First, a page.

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I7 920 using the bundled fan - good or bad idea?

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January 6, 2010 5:54:10 PM

Hi,

I'm pricing and planning for a new pc (purely gaming). I'm based in Czech so my budget doesn't really translate into West Europe terms, but its about 1000 Euros. Not planning on overclocking (at this initial satge anyway - but I will crossfire in the future)

Both an i5 750 or X4 955 build, coupled with an HD 5850 comes in nicely under the budget limit. And I was thinking of bulding one of these two systems.

Then I came across this old article:
http://www.tomshardware.co.uk/core-i7-overclock,review-...

Where they built an i7 system using the generic fan. Checked out the pricing of a similarish system and "bingo" it comes in under the budget limit.
This is the build:

i7 920
ASUS 1366 P6T
samsung spinpoint f3 500 GB
antec gamer three hundred
corsair tx 750W
Saphire HD 5850
generic RAM 3x 2GB DDR 3 1600 Mhz :
http://www.alza.cz/zeppelin-6gb-kit-ddr3-1600mhz-d11995...

I can spend fifty more dollars and get some OCZ gold edition DDR 3 RAM...

Anyway, is the system going to drastically overheat? They didn't write about such problems in the Tom's review. PLus I'm not planning on overclocking in the near future.

Second question, how easy is it changing fans - I've only built one pc and that was five years ago and I remember the fight getting the fan onto the CPU being the scariest part -I was convinced that I was seriously trashing the CPU when trying to get the thing pressed into place. I didn't trash it, it runs fine...but I'm not sure how much of a good idea would be to take out the bundled fan and fit a new one in, in a couple of months time when budgets allow?

Third question, came across this combo build on the internet, and I know the hard drive, RAM and power supply, all seem to be generic brands - but even buying those components separately and putting the build together myself, I can't beat the price. . . .how much does the build suck?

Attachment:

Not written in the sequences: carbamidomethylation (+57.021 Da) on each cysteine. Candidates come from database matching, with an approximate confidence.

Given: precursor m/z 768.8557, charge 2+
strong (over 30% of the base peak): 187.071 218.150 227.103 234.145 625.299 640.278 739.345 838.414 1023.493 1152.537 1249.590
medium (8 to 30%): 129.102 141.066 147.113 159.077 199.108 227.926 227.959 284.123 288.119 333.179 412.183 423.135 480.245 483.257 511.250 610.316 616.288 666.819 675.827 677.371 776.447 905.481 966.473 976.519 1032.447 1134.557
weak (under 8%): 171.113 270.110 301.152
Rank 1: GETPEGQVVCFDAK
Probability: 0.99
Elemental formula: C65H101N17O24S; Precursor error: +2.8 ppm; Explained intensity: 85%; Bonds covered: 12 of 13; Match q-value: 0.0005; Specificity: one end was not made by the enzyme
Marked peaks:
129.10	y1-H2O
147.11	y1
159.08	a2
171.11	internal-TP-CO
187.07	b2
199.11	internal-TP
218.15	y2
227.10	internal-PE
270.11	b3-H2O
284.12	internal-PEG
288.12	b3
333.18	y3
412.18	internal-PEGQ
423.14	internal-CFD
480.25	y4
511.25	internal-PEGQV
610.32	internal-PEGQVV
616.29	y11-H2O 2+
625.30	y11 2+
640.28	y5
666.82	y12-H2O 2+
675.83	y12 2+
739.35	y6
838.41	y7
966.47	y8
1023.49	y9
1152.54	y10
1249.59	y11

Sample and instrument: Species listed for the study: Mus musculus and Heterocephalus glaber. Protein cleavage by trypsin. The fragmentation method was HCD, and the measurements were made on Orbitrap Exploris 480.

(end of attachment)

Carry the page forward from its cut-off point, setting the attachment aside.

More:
http://cgi.ebay.co.uk/INTEL-Core-i7-920-ATI-HD-5850-1GB...

Thanks in advance
January 6, 2010 9:43:15 PM

The unknown power supply and HDD are the biggest issues. If the PSU is stable and the HDD is good then it will be a good system.

The i7s stock fan is fine if you are not overclocking and your case has decent airflow.
January 7, 2010 3:56:30 AM

Stock cooler will be sufficient for cooling if you are not OCing.
Thats why they are included with the processors.

Don't rely on that Generic PSU.They can harm your RIG.
Get a Corsair 550VX.That will suffice.

RAM will be fine but dunno how it will OC.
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January 7, 2010 3:57:58 AM

PSU and HD are the biggest problem. 36 euros ($65 - $70) is really cheap for a 750 watt PSU. Cannot find any specs on the PSU. One of the sites I looked at when I tried to find PSU specs was selling a 500 watt Seasonic (admittedly an excellent brand) for 50% more.

HD? No brand or part numbers. If it's a "green" model, it will be slow for your gaming purposes. If it is a Seagate 7200.11, because of firmware problems with that series, you run a higher chance of premature drive failure.

You can do better building the PC yourself.
January 7, 2010 7:07:21 AM

Great thanks for the replies.

I'll probably build the rig myself.

I was thinking of building the system with the bundled fan now, and a little later, when I get some more money buying a better fan and trying to OC.

How difficult is it to change fans, what are the risks of incurring damage to the chip?

January 7, 2010 8:21:08 AM

Changing the fan is not difficult.
At first I was also scared of changing those push-pin fans bt after a little practice it seems an easy job.

Get it done by some experienced person.
BTW you can get it assembled at the market.They take some money.
January 7, 2010 11:21:35 AM

The fan was supplied by the people who build and warranty the processor, right?
So one would have to believe that unless they want to be replacing an awful lot of processors, the fan they send in the package would be quite sufficient to do the job.
Now if you plan on overclocking, your warranty is kaput anyway.
!